the digital inquisition


NZ's hopeless wireless market

By  , in , posted: 27-May-2007 13:48

New Zealand is the only OECD member with only two nation-wide mobile networks available and the only chance for a third entrant to the mobile market faded with Telstra's recent drawback from their plan to build up a UMTS-network. Even former communist countries like the Czech Republic, Hungary, Poland and Slovakia have 3-4 mobile operators in their countries.

So what's the problem in New Zealand?

First of all the NZ regulator failed to issue a third license on time. Telecom and Vodafone have widely spread networks and years of advantage, which makes it nearly impossible for a new entrant to catch up in terms of coverage.
The second substantial error is, that the complete GSM900-spectrum (890-960 MHz) was given to Vodafone, which is an absolutely unbelievable waste of capacity.
German network operators T-Mobile and Vodafone until recently successfully served20 million customers  each with only half of that spectrum allthough there are much more hotspots with high population density, where capacity becomes problematic, in Germany than in NZ.
So why does an operator with 4 million potentional customers need such a giant spectrum? There is no technical explanation for that, but an economical: Owning the whole GSM900 spectrum prevents Vodafone from competition.
But that's not enough - besides the whole GSM900 spectrum, Vodafone NZ also owns the majority of the GSM1800 spectrum from 1710-1815 MHz. That really beats me!
It seems like some people have planned for the future at time and so have ensured a duopoly for the wireless market.

The remaining frequencies in the GSM1800 spectrum up to 1880 MHz are also already allocated to Telecom and some energy suppliers and all other GSM-bands (GSM450, GSM480, GSM850, GSM1900) are occupied, too.
The only left frequencies, which are suitable for an existing radio technology, can be found in the UMTS2100 band between 1900 and 2170 MHz, which Telstra intended to use.
But allthough UMTS is great in terms of bandwidth there is major problem with UMTS: Due to the high frequency and other technical reasons, the range of a UMTS2100 cell tower is much shorter than a GSM900 cell. Whereas a GSM900 cell can cover a radius of more than 30 km, UMTS2100 usually reaches not farther than 10km and suffers from an effect called "cell-breathing" - that means the range of a cell will decrease the higher the load is. All in all you will need about 10 times more cell towers to cover the same area with UMTS2100 instead of GSM900.

It's evident that with UMTS2100 you can't economically build up nationwide coverage in a territorial state like NZ.

Telstra's approach was using UMTS to cover urban areas and providing rural service through a roaming agreement with Vodafone, which failed in the last moment due to dissensions. Now without national roaming rolling out a network serving few cities doesn't make sense, as it would be incompetitive.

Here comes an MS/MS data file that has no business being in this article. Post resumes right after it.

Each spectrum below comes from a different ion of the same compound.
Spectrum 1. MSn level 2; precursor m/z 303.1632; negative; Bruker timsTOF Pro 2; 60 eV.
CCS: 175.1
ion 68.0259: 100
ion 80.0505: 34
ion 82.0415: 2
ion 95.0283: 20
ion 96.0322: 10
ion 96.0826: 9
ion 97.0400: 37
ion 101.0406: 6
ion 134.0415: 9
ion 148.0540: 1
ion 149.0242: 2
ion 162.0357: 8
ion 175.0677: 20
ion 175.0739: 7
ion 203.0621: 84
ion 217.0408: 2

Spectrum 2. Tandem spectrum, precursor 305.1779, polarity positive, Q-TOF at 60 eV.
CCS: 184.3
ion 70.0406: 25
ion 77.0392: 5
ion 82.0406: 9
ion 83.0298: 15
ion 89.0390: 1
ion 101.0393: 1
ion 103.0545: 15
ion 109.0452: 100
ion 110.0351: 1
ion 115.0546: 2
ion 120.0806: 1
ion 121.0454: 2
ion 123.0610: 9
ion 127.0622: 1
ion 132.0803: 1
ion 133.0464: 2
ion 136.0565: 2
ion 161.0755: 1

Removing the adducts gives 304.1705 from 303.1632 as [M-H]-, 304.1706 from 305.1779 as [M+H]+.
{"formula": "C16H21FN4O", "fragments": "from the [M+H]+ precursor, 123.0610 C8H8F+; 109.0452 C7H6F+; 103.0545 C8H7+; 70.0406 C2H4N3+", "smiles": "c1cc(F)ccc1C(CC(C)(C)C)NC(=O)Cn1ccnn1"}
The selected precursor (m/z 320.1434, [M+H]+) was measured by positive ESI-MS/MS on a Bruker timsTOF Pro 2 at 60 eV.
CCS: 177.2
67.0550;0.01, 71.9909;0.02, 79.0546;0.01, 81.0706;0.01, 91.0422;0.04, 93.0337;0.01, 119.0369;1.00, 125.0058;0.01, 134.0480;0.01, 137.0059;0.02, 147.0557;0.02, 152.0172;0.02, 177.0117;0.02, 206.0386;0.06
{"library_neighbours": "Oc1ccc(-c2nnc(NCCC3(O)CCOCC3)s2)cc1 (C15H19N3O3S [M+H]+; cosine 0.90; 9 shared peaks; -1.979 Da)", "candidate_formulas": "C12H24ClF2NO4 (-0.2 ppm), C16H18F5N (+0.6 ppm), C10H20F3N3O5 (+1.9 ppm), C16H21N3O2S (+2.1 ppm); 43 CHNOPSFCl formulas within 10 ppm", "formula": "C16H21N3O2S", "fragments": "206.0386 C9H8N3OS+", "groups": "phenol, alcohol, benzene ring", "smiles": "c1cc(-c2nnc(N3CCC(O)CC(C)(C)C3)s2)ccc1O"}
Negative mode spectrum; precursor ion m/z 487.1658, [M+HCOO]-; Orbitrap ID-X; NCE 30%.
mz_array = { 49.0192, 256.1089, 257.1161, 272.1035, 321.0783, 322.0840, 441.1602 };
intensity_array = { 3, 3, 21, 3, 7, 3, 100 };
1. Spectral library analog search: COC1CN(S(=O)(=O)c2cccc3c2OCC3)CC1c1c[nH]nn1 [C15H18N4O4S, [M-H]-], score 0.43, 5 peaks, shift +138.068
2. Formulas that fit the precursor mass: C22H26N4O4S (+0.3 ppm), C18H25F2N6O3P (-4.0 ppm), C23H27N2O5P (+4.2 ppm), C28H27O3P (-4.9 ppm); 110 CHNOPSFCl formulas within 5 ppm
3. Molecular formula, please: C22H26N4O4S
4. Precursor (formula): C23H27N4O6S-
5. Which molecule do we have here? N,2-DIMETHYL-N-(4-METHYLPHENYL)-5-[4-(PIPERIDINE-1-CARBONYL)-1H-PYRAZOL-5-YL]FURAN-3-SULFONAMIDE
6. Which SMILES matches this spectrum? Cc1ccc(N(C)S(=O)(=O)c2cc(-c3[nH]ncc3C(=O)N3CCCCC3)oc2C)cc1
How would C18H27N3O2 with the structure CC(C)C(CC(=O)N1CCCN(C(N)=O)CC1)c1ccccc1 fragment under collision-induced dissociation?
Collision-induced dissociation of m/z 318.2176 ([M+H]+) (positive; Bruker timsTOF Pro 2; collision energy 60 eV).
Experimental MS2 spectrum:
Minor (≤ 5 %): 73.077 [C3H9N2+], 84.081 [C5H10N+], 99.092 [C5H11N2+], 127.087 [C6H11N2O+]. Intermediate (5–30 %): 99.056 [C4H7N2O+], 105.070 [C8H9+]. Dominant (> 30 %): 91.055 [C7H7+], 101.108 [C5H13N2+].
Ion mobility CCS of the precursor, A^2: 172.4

In this situation, where new entrants are dependant on Vodafone's GSM900-coverage, competition is impossible as long as Vodafone can dictate conditions of roaming agreements. Of course Vodafone will defend their GSM/UMTS-monopoly.
Roaming with Telecomis technically impossible, as there are no dualmode devices available, that support UMTS2100 and CDMA.

New Zealanders must hope for regulative actions by the MED or wait years for the availiabilty of new technologies like WiMAX, but apparently WiMAX frequencies are also subject of debates, as reported already last year.
In that context it's ridiculous the Ministry for Economic Development considers taking back "underused" frequency blocks from Woosh in the 2.3 GHz band, when at the same time there's an operator like Vodafone posessing way more valuable spectrum, that could serve at least ten times the population of NZ.
The MED should rather consider regulating national roaming agreements between Telstra and Vodafone or better retract a big part of Vodafone's actually underused - or at least not economically used - GSM900 spectrum and assign it to a new entrant, who could not only use it for GSM900, but for UMTS900, a new UMTS-version working at 900 MHz and so reaching farther than UMTS 2100.
UMTS900 could also help improving NZ's broadband availabilty, which suffers from insufficient capacities for failure of investments in the infrastructure.
The German solution for a fair frequency distribtuion by forcing the 4 national operators to swap GSM900 frequencies for GSM1800 ones was good, but Telstra has to few 2100 MHz spectrum to trade something in.


Links

NZ radio frequency database

Other related posts:
How to chose the right WiFi channel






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